Bush’s willingness to speak out about her frustrations with the platform and nominees demonstrates that she won’t back away from conflict with party leaders in Washington.
It also underscores the likelihood that if Biden wins the presidency, he will have to contend with a vocal bloc in Congress that will continue to push for more expansive health care legislation.
Bush built credibility with grassroots activists in the St. Louis area after helping lead protests for increased police accountability and transparency following the 2014 police killing of Michael Brown in Ferguson.
She supports defunding police departments to redirect money to social and mental health services. She also calls for increased implicit bias training for officers and an emphasis on community policing.
Former Sen. Claire McCaskill, a Democrat who represented the state for two terms, said Bush’s message resonates at a time when voters are looking for answers on racial justice and police reform.
“Cori is a charismatic leader who has risen from a role of activism for equality and justice. She worked very hard. She was present in the district and a constant voice in the community. Lacy was often in Washington and unlike his father his election to Congress did not come from a role of activism on the streets,” McCaskill said.
“And being a long term incumbent is no longer the advantage it once was. People are looking for change and that is a tougher case for incumbents to make.”
Bush said she placed a greater focus on raising money during this run compared to her 2018 campaign. She collected $568,253 compared to $138,850 two years ago, according to Federal Election Commission data.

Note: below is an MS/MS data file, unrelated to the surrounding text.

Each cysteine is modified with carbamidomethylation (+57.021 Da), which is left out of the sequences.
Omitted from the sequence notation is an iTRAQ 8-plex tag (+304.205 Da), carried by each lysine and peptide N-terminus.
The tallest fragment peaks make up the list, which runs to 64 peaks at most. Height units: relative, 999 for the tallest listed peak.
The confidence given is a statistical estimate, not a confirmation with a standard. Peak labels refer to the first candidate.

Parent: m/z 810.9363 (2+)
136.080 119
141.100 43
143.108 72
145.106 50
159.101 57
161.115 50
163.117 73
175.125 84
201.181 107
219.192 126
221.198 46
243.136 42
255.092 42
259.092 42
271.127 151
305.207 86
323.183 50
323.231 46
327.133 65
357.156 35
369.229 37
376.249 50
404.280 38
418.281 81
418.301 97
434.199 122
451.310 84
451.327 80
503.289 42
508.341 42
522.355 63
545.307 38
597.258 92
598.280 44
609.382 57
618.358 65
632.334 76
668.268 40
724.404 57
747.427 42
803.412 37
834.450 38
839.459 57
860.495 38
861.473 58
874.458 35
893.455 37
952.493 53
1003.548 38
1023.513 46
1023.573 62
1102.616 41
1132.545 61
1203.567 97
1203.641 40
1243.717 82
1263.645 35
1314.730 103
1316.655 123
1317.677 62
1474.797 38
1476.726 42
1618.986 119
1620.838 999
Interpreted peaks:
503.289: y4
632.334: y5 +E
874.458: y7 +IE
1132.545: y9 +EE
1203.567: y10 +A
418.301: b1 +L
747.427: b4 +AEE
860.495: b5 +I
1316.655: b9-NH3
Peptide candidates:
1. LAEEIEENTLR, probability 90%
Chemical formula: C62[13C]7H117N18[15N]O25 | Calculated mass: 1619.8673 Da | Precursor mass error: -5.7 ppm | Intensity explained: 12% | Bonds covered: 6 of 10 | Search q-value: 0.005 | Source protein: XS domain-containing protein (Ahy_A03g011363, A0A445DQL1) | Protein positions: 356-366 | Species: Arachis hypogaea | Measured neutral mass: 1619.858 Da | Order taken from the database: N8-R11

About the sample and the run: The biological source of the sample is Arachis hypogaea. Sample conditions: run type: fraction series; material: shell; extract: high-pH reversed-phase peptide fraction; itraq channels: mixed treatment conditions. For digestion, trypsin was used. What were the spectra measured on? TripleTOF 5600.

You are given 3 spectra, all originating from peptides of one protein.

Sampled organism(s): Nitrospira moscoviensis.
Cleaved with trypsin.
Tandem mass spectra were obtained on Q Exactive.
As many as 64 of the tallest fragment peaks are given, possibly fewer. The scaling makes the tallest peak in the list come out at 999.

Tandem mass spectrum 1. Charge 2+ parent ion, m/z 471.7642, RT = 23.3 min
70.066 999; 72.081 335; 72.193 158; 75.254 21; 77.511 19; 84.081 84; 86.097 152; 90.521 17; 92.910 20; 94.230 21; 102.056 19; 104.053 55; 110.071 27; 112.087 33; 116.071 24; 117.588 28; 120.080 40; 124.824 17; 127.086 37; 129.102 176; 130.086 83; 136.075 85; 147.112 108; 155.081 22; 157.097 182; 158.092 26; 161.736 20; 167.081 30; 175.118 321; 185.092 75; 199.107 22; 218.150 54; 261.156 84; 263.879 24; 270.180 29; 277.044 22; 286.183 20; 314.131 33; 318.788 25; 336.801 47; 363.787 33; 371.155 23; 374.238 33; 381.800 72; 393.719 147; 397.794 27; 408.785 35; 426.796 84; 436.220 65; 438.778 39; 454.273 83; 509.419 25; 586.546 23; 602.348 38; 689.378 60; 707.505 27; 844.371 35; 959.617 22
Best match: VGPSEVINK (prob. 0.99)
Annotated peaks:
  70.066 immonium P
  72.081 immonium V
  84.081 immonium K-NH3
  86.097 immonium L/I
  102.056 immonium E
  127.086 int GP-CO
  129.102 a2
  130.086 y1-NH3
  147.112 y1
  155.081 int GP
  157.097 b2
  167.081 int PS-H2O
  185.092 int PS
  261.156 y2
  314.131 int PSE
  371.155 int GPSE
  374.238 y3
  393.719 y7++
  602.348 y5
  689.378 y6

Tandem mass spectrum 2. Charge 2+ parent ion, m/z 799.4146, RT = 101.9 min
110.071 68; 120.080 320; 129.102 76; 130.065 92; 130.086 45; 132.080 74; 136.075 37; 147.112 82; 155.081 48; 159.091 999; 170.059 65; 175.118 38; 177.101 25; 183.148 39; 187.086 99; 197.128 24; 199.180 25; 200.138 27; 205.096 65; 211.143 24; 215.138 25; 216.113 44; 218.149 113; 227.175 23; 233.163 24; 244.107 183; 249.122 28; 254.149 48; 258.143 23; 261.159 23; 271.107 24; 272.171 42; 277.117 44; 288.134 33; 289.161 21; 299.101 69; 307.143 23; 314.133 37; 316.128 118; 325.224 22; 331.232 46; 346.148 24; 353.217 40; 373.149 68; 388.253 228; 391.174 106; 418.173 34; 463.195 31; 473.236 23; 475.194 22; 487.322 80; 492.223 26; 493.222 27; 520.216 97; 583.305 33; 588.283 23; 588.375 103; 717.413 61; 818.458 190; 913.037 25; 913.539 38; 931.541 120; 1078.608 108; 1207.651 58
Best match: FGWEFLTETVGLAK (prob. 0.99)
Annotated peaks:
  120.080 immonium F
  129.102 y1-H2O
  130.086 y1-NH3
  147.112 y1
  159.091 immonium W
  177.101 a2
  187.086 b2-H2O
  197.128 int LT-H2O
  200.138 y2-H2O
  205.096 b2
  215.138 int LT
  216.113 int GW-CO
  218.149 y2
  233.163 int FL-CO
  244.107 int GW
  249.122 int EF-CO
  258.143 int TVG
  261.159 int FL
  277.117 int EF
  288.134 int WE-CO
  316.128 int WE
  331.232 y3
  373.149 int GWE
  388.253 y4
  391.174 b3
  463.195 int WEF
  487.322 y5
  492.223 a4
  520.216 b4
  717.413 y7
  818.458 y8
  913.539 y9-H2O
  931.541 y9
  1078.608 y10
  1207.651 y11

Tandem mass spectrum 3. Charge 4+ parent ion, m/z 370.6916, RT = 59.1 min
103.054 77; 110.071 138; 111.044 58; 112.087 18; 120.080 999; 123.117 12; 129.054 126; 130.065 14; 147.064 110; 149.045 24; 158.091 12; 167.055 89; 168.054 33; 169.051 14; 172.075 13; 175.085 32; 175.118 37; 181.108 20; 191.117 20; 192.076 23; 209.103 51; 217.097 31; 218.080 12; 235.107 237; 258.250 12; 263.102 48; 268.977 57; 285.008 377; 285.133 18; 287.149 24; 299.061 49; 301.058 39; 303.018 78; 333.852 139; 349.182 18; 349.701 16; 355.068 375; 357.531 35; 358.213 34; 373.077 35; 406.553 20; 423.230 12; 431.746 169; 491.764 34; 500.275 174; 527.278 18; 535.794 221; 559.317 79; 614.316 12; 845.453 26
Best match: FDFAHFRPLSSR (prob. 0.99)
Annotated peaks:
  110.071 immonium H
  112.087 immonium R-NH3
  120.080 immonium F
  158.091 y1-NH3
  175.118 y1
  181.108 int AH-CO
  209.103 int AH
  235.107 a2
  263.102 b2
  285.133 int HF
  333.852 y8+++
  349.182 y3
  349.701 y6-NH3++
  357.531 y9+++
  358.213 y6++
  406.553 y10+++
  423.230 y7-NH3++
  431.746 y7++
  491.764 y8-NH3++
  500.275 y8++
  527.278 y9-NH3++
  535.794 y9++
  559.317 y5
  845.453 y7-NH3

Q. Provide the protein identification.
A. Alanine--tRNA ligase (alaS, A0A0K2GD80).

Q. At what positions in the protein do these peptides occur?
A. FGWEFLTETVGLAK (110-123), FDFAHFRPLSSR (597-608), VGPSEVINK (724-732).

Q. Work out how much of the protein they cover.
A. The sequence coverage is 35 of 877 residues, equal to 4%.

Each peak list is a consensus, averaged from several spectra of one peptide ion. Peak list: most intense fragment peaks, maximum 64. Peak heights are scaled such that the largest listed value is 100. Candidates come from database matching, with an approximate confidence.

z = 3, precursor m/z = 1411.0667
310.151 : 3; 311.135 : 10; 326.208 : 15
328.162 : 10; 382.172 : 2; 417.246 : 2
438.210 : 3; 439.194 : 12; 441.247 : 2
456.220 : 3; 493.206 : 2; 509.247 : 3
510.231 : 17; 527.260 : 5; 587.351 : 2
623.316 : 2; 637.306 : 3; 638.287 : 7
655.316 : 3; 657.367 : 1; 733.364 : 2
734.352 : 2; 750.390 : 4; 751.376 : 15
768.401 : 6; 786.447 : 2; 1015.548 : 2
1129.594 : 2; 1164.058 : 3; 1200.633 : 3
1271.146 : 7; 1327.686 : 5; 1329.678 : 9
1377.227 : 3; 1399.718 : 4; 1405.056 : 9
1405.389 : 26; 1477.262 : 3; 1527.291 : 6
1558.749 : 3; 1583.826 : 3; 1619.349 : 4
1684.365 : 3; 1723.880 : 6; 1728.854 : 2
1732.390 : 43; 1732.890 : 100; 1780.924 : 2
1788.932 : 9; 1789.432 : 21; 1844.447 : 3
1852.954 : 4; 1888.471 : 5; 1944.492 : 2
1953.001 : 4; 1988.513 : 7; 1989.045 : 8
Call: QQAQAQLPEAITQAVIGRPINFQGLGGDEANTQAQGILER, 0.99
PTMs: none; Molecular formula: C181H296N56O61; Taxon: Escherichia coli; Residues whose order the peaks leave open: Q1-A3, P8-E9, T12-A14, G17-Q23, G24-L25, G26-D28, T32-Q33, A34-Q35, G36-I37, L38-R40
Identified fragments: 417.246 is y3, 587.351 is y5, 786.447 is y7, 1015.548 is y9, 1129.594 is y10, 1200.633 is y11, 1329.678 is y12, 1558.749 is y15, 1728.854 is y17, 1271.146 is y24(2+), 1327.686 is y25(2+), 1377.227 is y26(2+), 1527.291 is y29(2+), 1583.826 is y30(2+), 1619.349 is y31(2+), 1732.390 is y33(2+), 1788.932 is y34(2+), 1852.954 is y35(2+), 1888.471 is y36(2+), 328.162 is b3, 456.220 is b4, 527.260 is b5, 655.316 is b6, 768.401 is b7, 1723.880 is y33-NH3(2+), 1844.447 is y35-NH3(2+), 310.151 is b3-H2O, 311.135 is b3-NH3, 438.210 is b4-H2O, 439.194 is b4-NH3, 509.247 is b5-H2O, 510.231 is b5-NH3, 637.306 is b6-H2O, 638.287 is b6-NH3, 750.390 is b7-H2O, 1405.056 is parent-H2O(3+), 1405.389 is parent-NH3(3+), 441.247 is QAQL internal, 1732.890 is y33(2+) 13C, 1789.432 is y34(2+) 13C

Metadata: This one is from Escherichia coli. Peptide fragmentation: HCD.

“Even though we want the big money out of politics, we aren’t quite there yet,” Bush said, “and so I just made sure that the team worked really hard together to raise money differently than we did before, making sure that we made it a real priority. Before, I was kind of like, ‘Hey, donate $3 if you can,’ and this time I was like, ’OK, thank you. I really need your $3 and for those that can give 20, give 20.”
The money enabled her to hire more staff and advertise on billboards, radio stations, television and online. Her name recognition got a boost after the 2019 Netflix documentary “Knock Down the House,” which chronicled her and Ocasio-Cortez’ 2018 campaigns.
All of these factors helped Bush earn an 86 percent increase in voters from predominantly Black wards in St. Louis city and a 34 percent improvement in majority white wards from 2018 to 2020.
But it wasn’t just money and name recognition that won Bush the primary. Her messaging spoke to voters, said Justin Idleberg, a Black voter engagement activist in St. Louis.
“In our region as a whole, it’s a lot of non-Black people that are helping the region talk more about racial equity,” Idleberg said. “Cori Bush talked about racial equity, and that’s what a lot of people wanted to hear. That’s why she won white and Black votes.”